Monthly Bookish Awesomeness: July 2015

In which I recap what went down in the last four weeks here and outside the blog.

July had been utterly wondrous. I met the lovely Robyn Schneider—as smart and funny and nerdy as her work. My dearest godson Carlisle, who is the adorablest, turned three. I was more actively present in our church than ever and still had the energy to help organize a bloggers/readers meet up. I had my visa interview. And on top of these I managed to blog regularly and finish six (6!) books. Time is a peculiar thing.

Books I Read

Extraordinary Means 02Fans of the Impossible Life 02The Night We Said Yes 02

Other Stuff I Posted

Book Birthdays

Paperweight   You and Me and Him 01   Go Set a Watchman 01

Happy book birthday to Paperweight (7th, HarperTeen), You and Me and Him (7th, HMH Books for Young Readers), and Go Set a Watchman (14th, Harper), which all found a place in the shelves this month!

Book Radar

Never Always Sometimes 01   Percy Jackson's Greek Heroes 01   Another Day 01   The Rest of Us Just Live Here 01

This coming month, I’m excited for Never Always Sometimes (4th, Harlequin Teen), Percy Jackson’s Greek Heroes (18th, Disney Hyperion Books) (!!!!!), Another Day (25th, Alfred A. Knopf BFYR), The Wild Ones (25th, Philomel Books), and The Rest of Us Just Live Here (27th, Walker Books).

Gold Star

#BOOKWORMSUNITE YOU GUYS!!!

It’s strange how we pulled this off but we did. Three weeks maybe. Three weeks was all it took to, in a whim, suggest a meet up, get an enthusiastic response, brainstorm, put the words out and make it happen. But stranger is the event itself. Stranger is people actually showing up. Stranger is people actually having fun. In fact, standing in that room, in a coffee shop roughly sixty miles from home, I’ve never felt more myself, more at ease with my own skin, amongst people I’ve only either met briefly before or known online. Some even were just introduced that afternoon. But I felt the camaraderie. It was heartwarming. And I’m grateful Dianne, Hazel, Inah, Faye and Aimee all said yes that fortunate day.

Shannelle 01Eriele 01image

Around the Interwebs

Now that I actually have a news feature, aptly called Unmissable Weekly, there will be less items in this section.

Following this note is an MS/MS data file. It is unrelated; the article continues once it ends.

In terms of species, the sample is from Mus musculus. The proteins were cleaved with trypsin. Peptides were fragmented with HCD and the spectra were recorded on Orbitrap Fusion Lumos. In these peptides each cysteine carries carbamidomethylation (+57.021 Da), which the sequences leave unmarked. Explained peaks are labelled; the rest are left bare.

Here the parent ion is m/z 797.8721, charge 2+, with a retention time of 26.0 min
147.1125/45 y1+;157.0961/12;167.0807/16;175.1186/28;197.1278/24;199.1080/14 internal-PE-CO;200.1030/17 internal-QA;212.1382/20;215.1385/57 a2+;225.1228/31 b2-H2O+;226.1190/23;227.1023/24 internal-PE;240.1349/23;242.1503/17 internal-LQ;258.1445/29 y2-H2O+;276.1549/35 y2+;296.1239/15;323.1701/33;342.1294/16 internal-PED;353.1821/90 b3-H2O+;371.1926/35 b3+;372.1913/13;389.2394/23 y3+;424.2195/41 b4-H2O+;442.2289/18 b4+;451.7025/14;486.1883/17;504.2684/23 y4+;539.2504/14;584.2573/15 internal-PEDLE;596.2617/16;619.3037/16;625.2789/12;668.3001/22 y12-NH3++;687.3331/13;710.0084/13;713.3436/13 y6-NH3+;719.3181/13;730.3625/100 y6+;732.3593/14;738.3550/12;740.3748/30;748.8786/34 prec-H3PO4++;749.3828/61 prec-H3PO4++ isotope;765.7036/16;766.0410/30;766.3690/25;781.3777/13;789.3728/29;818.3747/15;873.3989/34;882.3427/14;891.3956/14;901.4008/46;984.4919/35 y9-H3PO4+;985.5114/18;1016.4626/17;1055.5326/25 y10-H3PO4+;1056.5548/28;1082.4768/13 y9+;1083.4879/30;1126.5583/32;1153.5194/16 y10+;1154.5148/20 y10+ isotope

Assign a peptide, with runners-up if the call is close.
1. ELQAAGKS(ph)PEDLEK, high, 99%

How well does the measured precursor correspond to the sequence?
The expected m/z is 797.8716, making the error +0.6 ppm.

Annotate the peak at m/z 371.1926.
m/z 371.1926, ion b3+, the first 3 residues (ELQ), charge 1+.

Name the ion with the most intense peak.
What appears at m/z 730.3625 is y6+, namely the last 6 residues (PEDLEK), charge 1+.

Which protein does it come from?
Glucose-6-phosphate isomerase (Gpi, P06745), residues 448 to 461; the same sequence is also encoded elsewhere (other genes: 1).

How was your month? What was the amazing book or film or music or dessert you consumed? Is there a post you think I should check out? Also, HAVE YOU READ Go Set a Watchman? Sound of in the comments below!

You can also stalk follow me elsewhere! On Twitter, Instagram, Tumblr, Goodreads, and Bloglovin.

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REVIEW: After Dark by James Leck

After Dark 01

Title: After Dark
Author: James Leck
Format: E-ARC
Publication: August 1st 2015 by Kids Can Press
Source: Publisher via Netgalley (thank you Kids Can Press and Netgalley!)
Genre: Fiction—Contemporary, Horror, Humor, Paranormal
Other classifications: Young Adult

Goodreads | Amazon | Fully Booked

Synopsis

Fifteen-year-old professional slacker Charlie Harker can’t believe his bad luck. On the first day of the summer holidays, his mom springs the worst news: they’re moving to the sleepy town of Rolling Hills to restore Charlie’s great-grandfather’s old inn. Summer is supposed to be about lazy days spent by the pool, sipping ice-cold lemonade. Manual labor and early mornings were definitely not on Charlie’s to-do list. Things go from bad to weird when his new neighbor Miles Van Helsing runs screaming out of the night, insisting that he’s being chased by “humanoid creatures.” Charlie chalks it up to Miles being the town nutcase. But it soon becomes clear that something’s not right in Rolling Hills. A mysterious illness seems to be spreading through town. At first it seems harmless enough, but the number of infected people keeps growing—and what might be a simple headache by day becomes something entirely different when the sun goes down …